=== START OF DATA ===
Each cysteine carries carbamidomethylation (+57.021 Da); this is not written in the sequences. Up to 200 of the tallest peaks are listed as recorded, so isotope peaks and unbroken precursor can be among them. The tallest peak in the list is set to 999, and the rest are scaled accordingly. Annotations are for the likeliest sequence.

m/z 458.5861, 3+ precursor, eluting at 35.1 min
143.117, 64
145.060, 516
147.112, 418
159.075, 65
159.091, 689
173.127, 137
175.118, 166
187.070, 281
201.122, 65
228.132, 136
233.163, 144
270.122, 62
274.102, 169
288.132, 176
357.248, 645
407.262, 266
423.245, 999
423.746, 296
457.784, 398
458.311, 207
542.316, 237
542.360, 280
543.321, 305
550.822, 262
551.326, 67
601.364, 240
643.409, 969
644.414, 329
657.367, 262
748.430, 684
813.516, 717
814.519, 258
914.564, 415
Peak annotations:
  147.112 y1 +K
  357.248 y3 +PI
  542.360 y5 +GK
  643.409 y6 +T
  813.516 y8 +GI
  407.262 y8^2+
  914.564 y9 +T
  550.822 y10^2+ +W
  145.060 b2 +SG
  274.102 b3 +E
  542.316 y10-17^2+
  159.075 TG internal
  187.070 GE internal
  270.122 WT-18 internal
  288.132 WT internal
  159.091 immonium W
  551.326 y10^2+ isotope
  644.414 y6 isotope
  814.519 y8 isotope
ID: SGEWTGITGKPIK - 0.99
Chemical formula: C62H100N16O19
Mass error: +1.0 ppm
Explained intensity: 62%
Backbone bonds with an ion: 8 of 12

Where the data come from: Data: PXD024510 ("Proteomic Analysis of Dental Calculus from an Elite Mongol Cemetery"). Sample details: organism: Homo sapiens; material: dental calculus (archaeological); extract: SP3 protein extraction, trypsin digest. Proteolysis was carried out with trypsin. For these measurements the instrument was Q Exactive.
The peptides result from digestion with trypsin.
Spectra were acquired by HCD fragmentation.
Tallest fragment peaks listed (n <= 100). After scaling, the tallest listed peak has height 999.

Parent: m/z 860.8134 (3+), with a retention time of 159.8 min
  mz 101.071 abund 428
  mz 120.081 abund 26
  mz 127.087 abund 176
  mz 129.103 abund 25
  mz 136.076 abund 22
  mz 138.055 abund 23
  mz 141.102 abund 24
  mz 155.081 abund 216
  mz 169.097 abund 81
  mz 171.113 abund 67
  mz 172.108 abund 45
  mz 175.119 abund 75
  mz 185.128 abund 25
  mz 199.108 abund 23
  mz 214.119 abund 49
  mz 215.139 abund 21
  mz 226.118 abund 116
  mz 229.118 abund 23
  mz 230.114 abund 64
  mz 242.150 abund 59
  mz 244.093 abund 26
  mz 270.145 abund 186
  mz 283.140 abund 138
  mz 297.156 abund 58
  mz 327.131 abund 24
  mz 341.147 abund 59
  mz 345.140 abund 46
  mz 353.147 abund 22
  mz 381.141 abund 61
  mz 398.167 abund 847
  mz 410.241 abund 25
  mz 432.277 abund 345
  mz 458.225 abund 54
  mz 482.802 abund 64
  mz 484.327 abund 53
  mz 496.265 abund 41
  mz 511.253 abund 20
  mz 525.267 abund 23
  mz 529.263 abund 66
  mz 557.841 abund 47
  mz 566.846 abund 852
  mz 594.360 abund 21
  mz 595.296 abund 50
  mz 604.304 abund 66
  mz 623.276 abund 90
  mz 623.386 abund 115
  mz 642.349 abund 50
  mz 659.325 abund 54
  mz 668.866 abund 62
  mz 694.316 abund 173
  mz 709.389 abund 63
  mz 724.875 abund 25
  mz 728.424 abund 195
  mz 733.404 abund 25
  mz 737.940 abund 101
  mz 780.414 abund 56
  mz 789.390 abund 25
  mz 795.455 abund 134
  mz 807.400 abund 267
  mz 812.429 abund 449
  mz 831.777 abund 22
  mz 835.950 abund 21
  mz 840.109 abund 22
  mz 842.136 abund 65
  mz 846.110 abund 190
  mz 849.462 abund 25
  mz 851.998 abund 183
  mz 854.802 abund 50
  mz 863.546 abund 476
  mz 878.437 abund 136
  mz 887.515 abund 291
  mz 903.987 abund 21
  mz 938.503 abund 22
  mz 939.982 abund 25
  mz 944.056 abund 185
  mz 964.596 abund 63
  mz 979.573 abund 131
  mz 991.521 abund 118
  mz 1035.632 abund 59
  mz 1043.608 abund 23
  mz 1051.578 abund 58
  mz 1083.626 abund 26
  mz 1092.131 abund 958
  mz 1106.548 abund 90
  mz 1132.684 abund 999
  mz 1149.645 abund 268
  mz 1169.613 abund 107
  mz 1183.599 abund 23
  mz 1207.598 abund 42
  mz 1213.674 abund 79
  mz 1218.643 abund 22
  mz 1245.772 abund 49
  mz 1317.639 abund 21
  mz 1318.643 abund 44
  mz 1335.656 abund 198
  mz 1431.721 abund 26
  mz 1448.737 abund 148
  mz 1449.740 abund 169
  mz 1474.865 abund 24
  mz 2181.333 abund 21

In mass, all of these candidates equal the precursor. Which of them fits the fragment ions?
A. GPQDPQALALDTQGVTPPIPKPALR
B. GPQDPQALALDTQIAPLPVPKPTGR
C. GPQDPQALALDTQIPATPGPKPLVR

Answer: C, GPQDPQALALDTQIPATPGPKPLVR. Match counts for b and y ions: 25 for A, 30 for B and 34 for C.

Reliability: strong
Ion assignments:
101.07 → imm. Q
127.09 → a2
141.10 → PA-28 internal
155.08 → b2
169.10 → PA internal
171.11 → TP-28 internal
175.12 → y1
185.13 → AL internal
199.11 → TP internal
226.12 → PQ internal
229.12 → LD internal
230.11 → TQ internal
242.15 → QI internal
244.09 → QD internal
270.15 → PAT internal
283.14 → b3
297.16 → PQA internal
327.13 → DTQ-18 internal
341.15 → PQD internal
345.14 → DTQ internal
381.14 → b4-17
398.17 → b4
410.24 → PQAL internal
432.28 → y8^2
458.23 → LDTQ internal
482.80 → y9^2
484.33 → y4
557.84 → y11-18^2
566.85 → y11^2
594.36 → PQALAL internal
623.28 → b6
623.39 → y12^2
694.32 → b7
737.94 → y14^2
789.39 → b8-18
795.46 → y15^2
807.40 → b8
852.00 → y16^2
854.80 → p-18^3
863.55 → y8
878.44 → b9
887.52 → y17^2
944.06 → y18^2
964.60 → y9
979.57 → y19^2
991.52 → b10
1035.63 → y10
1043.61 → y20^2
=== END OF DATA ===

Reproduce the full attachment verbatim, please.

Each cysteine carries carbamidomethylation (+57.021 Da); this is not written in the sequences. Up to 200 of the tallest peaks are listed as recorded, so isotope peaks and unbroken precursor can be among them. The tallest peak in the list is set to 999, and the rest are scaled accordingly. Annotations are for the likeliest sequence.

m/z 458.5861, 3+ precursor, eluting at 35.1 min
143.117, 64
145.060, 516
147.112, 418
159.075, 65
159.091, 689
173.127, 137
175.118, 166
187.070, 281
201.122, 65
228.132, 136
233.163, 144
270.122, 62
274.102, 169
288.132, 176
357.248, 645
407.262, 266
423.245, 999
423.746, 296
457.784, 398
458.311, 207
542.316, 237
542.360, 280
543.321, 305
550.822, 262
551.326, 67
601.364, 240
643.409, 969
644.414, 329
657.367, 262
748.430, 684
813.516, 717
814.519, 258
914.564, 415
Peak annotations:
  147.112 y1 +K
  357.248 y3 +PI
  542.360 y5 +GK
  643.409 y6 +T
  813.516 y8 +GI
  407.262 y8^2+
  914.564 y9 +T
  550.822 y10^2+ +W
  145.060 b2 +SG
  274.102 b3 +E
  542.316 y10-17^2+
  159.075 TG internal
  187.070 GE internal
  270.122 WT-18 internal
  288.132 WT internal
  159.091 immonium W
  551.326 y10^2+ isotope
  644.414 y6 isotope
  814.519 y8 isotope
ID: SGEWTGITGKPIK - 0.99
Chemical formula: C62H100N16O19
Mass error: +1.0 ppm
Explained intensity: 62%
Backbone bonds with an ion: 8 of 12

Where the data come from: Data: PXD024510 ("Proteomic Analysis of Dental Calculus from an Elite Mongol Cemetery"). Sample details: organism: Homo sapiens; material: dental calculus (archaeological); extract: SP3 protein extraction, trypsin digest. Proteolysis was carried out with trypsin. For these measurements the instrument was Q Exactive.
The peptides result from digestion with trypsin.
Spectra were acquired by HCD fragmentation.
Tallest fragment peaks listed (n <= 100). After scaling, the tallest listed peak has height 999.

Parent: m/z 860.8134 (3+), with a retention time of 159.8 min
  mz 101.071 abund 428
  mz 120.081 abund 26
  mz 127.087 abund 176
  mz 129.103 abund 25
  mz 136.076 abund 22
  mz 138.055 abund 23
  mz 141.102 abund 24
  mz 155.081 abund 216
  mz 169.097 abund 81
  mz 171.113 abund 67
  mz 172.108 abund 45
  mz 175.119 abund 75
  mz 185.128 abund 25
  mz 199.108 abund 23
  mz 214.119 abund 49
  mz 215.139 abund 21
  mz 226.118 abund 116
  mz 229.118 abund 23
  mz 230.114 abund 64
  mz 242.150 abund 59
  mz 244.093 abund 26
  mz 270.145 abund 186
  mz 283.140 abund 138
  mz 297.156 abund 58
  mz 327.131 abund 24
  mz 341.147 abund 59
  mz 345.140 abund 46
  mz 353.147 abund 22
  mz 381.141 abund 61
  mz 398.167 abund 847
  mz 410.241 abund 25
  mz 432.277 abund 345
  mz 458.225 abund 54
  mz 482.802 abund 64
  mz 484.327 abund 53
  mz 496.265 abund 41
  mz 511.253 abund 20
  mz 525.267 abund 23
  mz 529.263 abund 66
  mz 557.841 abund 47
  mz 566.846 abund 852
  mz 594.360 abund 21
  mz 595.296 abund 50
  mz 604.304 abund 66
  mz 623.276 abund 90
  mz 623.386 abund 115
  mz 642.349 abund 50
  mz 659.325 abund 54
  mz 668.866 abund 62
  mz 694.316 abund 173
  mz 709.389 abund 63
  mz 724.875 abund 25
  mz 728.424 abund 195
  mz 733.404 abund 25
  mz 737.940 abund 101
  mz 780.414 abund 56
  mz 789.390 abund 25
  mz 795.455 abund 134
  mz 807.400 abund 267
  mz 812.429 abund 449
  mz 831.777 abund 22
  mz 835.950 abund 21
  mz 840.109 abund 22
  mz 842.136 abund 65
  mz 846.110 abund 190
  mz 849.462 abund 25
  mz 851.998 abund 183
  mz 854.802 abund 50
  mz 863.546 abund 476
  mz 878.437 abund 136
  mz 887.515 abund 291
  mz 903.987 abund 21
  mz 938.503 abund 22
  mz 939.982 abund 25
  mz 944.056 abund 185
  mz 964.596 abund 63
  mz 979.573 abund 131
  mz 991.521 abund 118
  mz 1035.632 abund 59
  mz 1043.608 abund 23
  mz 1051.578 abund 58
  mz 1083.626 abund 26
  mz 1092.131 abund 958
  mz 1106.548 abund 90
  mz 1132.684 abund 999
  mz 1149.645 abund 268
  mz 1169.613 abund 107
  mz 1183.599 abund 23
  mz 1207.598 abund 42
  mz 1213.674 abund 79
  mz 1218.643 abund 22
  mz 1245.772 abund 49
  mz 1317.639 abund 21
  mz 1318.643 abund 44
  mz 1335.656 abund 198
  mz 1431.721 abund 26
  mz 1448.737 abund 148
  mz 1449.740 abund 169
  mz 1474.865 abund 24
  mz 2181.333 abund 21

In mass, all of these candidates equal the precursor. Which of them fits the fragment ions?
A. GPQDPQALALDTQGVTPPIPKPALR
B. GPQDPQALALDTQIAPLPVPKPTGR
C. GPQDPQALALDTQIPATPGPKPLVR

Answer: C, GPQDPQALALDTQIPATPGPKPLVR. Match counts for b and y ions: 25 for A, 30 for B and 34 for C.

Reliability: strong
Ion assignments:
101.07 → imm. Q
127.09 → a2
141.10 → PA-28 internal
155.08 → b2
169.10 → PA internal
171.11 → TP-28 internal
175.12 → y1
185.13 → AL internal
199.11 → TP internal
226.12 → PQ internal
229.12 → LD internal
230.11 → TQ internal
242.15 → QI internal
244.09 → QD internal
270.15 → PAT internal
283.14 → b3
297.16 → PQA internal
327.13 → DTQ-18 internal
341.15 → PQD internal
345.14 → DTQ internal
381.14 → b4-17
398.17 → b4
410.24 → PQAL internal
432.28 → y8^2
458.23 → LDTQ internal
482.80 → y9^2
484.33 → y4
557.84 → y11-18^2
566.85 → y11^2
594.36 → PQALAL internal
623.28 → b6
623.39 → y12^2
694.32 → b7
737.94 → y14^2
789.39 → b8-18
795.46 → y15^2
807.40 → b8
852.00 → y16^2
854.80 → p-18^3
863.55 → y8
878.44 → b9
887.52 → y17^2
944.06 → y18^2
964.60 → y9
979.57 → y19^2
991.52 → b10
1035.63 → y10
1043.61 → y20^2